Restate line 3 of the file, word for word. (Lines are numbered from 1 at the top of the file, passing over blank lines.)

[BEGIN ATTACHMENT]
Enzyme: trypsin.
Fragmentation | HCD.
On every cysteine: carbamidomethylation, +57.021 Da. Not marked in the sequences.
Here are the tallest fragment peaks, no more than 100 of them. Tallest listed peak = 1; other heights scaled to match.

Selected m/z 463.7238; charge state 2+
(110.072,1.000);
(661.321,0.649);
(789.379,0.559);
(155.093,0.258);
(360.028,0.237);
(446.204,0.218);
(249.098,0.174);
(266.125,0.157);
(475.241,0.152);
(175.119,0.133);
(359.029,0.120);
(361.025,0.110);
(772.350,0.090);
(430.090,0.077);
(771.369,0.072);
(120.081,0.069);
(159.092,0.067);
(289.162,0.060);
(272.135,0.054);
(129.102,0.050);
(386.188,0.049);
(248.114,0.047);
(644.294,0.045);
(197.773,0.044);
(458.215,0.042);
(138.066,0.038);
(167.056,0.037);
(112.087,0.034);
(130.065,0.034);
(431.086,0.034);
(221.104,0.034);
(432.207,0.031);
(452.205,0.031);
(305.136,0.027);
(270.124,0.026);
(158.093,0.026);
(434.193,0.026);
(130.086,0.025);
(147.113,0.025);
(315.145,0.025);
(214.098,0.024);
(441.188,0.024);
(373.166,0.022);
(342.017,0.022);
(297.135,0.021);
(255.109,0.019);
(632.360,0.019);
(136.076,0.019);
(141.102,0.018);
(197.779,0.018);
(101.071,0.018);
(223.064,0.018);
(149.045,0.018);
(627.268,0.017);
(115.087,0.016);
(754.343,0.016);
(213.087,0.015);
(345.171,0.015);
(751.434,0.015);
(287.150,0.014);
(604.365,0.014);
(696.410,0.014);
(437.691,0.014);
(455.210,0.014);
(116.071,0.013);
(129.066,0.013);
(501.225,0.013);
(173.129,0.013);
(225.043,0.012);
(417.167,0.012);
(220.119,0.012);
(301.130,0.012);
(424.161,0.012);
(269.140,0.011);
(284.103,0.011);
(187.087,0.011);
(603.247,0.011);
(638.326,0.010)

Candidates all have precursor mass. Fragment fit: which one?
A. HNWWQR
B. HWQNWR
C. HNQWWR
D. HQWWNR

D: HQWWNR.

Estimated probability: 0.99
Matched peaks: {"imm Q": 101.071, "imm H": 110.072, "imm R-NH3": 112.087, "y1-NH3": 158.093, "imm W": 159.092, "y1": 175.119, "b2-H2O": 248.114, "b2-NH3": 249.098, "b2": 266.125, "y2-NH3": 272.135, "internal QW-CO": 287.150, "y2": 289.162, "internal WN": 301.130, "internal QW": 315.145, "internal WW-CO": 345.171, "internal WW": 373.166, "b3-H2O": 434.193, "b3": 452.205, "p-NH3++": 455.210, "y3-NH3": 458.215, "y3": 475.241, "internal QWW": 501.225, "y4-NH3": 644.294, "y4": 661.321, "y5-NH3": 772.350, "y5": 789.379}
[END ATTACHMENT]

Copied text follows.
On every cysteine: carbamidomethylation, +57.021 Da. Not marked in the sequences.